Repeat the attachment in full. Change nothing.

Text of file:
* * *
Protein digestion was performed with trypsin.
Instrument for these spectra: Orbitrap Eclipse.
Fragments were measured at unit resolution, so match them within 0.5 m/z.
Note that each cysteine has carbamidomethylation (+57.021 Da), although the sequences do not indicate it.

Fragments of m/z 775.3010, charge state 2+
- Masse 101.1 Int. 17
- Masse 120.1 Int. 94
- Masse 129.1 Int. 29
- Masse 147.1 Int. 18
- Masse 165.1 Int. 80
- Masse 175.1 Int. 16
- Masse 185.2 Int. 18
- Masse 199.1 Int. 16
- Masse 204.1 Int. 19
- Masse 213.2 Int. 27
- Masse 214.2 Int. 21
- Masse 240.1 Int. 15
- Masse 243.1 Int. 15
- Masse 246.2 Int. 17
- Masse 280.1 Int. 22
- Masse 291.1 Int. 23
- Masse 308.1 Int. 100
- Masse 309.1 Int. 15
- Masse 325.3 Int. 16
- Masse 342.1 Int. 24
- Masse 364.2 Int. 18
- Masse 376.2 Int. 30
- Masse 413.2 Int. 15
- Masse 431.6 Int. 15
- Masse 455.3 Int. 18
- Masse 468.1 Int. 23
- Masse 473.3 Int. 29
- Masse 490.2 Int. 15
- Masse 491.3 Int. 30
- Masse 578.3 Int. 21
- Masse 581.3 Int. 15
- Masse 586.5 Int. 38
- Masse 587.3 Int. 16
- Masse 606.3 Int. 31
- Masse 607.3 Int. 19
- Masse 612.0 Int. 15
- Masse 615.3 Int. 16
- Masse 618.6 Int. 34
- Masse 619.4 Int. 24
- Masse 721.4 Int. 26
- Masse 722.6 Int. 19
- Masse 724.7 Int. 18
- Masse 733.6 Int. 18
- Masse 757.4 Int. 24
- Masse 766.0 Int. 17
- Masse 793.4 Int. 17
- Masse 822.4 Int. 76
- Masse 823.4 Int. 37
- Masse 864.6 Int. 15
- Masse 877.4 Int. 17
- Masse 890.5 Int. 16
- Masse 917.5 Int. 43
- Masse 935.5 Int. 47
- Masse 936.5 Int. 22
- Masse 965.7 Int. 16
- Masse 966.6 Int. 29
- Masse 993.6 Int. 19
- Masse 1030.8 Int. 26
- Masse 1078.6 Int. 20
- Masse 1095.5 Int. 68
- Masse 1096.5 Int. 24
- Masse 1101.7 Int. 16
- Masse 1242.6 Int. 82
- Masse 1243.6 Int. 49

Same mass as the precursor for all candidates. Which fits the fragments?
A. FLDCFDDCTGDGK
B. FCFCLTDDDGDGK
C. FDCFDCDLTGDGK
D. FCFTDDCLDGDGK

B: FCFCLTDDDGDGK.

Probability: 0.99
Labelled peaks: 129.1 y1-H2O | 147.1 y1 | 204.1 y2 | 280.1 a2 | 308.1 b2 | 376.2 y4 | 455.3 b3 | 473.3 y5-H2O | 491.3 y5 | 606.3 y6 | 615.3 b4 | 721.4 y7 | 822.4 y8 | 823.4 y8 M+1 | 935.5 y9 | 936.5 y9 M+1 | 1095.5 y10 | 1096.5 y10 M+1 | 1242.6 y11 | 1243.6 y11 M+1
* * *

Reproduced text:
Protein digestion was performed with trypsin.
Instrument for these spectra: Orbitrap Eclipse.
Fragments were measured at unit resolution, so match them within 0.5 m/z.
Note that each cysteine has carbamidomethylation (+57.021 Da), although the sequences do not indicate it.

Fragments of m/z 775.3010, charge state 2+
- Masse 101.1 Int. 17
- Masse 120.1 Int. 94
- Masse 129.1 Int. 29
- Masse 147.1 Int. 18
- Masse 165.1 Int. 80
- Masse 175.1 Int. 16
- Masse 185.2 Int. 18
- Masse 199.1 Int. 16
- Masse 204.1 Int. 19
- Masse 213.2 Int. 27
- Masse 214.2 Int. 21
- Masse 240.1 Int. 15
- Masse 243.1 Int. 15
- Masse 246.2 Int. 17
- Masse 280.1 Int. 22
- Masse 291.1 Int. 23
- Masse 308.1 Int. 100
- Masse 309.1 Int. 15
- Masse 325.3 Int. 16
- Masse 342.1 Int. 24
- Masse 364.2 Int. 18
- Masse 376.2 Int. 30
- Masse 413.2 Int. 15
- Masse 431.6 Int. 15
- Masse 455.3 Int. 18
- Masse 468.1 Int. 23
- Masse 473.3 Int. 29
- Masse 490.2 Int. 15
- Masse 491.3 Int. 30
- Masse 578.3 Int. 21
- Masse 581.3 Int. 15
- Masse 586.5 Int. 38
- Masse 587.3 Int. 16
- Masse 606.3 Int. 31
- Masse 607.3 Int. 19
- Masse 612.0 Int. 15
- Masse 615.3 Int. 16
- Masse 618.6 Int. 34
- Masse 619.4 Int. 24
- Masse 721.4 Int. 26
- Masse 722.6 Int. 19
- Masse 724.7 Int. 18
- Masse 733.6 Int. 18
- Masse 757.4 Int. 24
- Masse 766.0 Int. 17
- Masse 793.4 Int. 17
- Masse 822.4 Int. 76
- Masse 823.4 Int. 37
- Masse 864.6 Int. 15
- Masse 877.4 Int. 17
- Masse 890.5 Int. 16
- Masse 917.5 Int. 43
- Masse 935.5 Int. 47
- Masse 936.5 Int. 22
- Masse 965.7 Int. 16
- Masse 966.6 Int. 29
- Masse 993.6 Int. 19
- Masse 1030.8 Int. 26
- Masse 1078.6 Int. 20
- Masse 1095.5 Int. 68
- Masse 1096.5 Int. 24
- Masse 1101.7 Int. 16
- Masse 1242.6 Int. 82
- Masse 1243.6 Int. 49

Same mass as the precursor for all candidates. Which fits the fragments?
A. FLDCFDDCTGDGK
B. FCFCLTDDDGDGK
C. FDCFDCDLTGDGK
D. FCFTDDCLDGDGK

B: FCFCLTDDDGDGK.

Probability: 0.99
Labelled peaks: 129.1 y1-H2O | 147.1 y1 | 204.1 y2 | 280.1 a2 | 308.1 b2 | 376.2 y4 | 455.3 b3 | 473.3 y5-H2O | 491.3 y5 | 606.3 y6 | 615.3 b4 | 721.4 y7 | 822.4 y8 | 823.4 y8 M+1 | 935.5 y9 | 936.5 y9 M+1 | 1095.5 y10 | 1096.5 y10 M+1 | 1242.6 y11 | 1243.6 y11 M+1